Some reports estimate that Davis had over 100 sacks during his ten years with Green Bay.  He may have had over 120 in that span.  Between 1963 and 1965, Davis had no fewer than 40 sacks, which averages to over 13 per year.

These numbers, if they had been official, would easily make Davis the team's career leader in sacks.  Davis himself said that he had 25 sacks one season, which would also give him the single-season record for sacks.

Defensive Tackle:  Henry Jordan, 1959-1969

Jordan joined Willie Davis on the Lombardi-era defensive lines for the Packers.  He played in four Pro Bowls and was voted the MVP of the game in 1961.  He is a member of the Green Bay Packer Hall of Fame and the Professional Football Hall of Fame.

Defensive Tackle:  Gilbert Brown, 1993-1999, 2001-2003

"The Gravedigger" played for the Packers during the successful Holmgren-Wolf era and was one of the best run-stuffing defensive tackles of his time.  He was part of the defense that allowed a record-low 19 touchdowns during the 1996 season.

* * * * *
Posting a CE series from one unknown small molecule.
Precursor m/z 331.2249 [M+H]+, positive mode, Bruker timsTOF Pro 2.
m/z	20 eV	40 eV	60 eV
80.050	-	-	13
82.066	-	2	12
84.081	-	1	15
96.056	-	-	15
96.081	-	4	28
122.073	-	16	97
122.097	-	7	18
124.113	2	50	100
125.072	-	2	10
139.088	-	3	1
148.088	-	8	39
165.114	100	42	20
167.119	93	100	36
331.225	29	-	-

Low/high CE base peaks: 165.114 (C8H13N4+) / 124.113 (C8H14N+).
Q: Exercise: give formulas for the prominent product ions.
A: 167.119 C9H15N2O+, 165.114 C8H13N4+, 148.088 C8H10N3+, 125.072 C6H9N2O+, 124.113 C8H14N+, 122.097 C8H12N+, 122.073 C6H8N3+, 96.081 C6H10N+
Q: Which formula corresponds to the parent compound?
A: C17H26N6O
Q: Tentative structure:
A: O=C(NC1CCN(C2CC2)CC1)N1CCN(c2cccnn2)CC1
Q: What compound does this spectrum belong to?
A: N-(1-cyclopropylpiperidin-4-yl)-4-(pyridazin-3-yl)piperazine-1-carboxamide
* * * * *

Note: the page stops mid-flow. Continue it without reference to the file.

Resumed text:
After his outstanding 1996 campaign, Brown received a contract offer from the Jacksonville Jaguars, but decided to stay with Green Bay for less money, which helped bolster his already positive standing with the Packer fan base.  He played in 15 playoff games for the Packers, second all-time behind Brett Favre.

Linebacker:  John Anderson, 1978-1989

The first player not from the Lombardi or Holmgren eras, Anderson played when the Packers were the laughingstock of the NFL.  Despite this, he spent his entire career in Green Bay and became the all-time franchise leader in tackles with 1,020.  He also had 25 career interceptions and was voted onto the NFL's All-1980's team.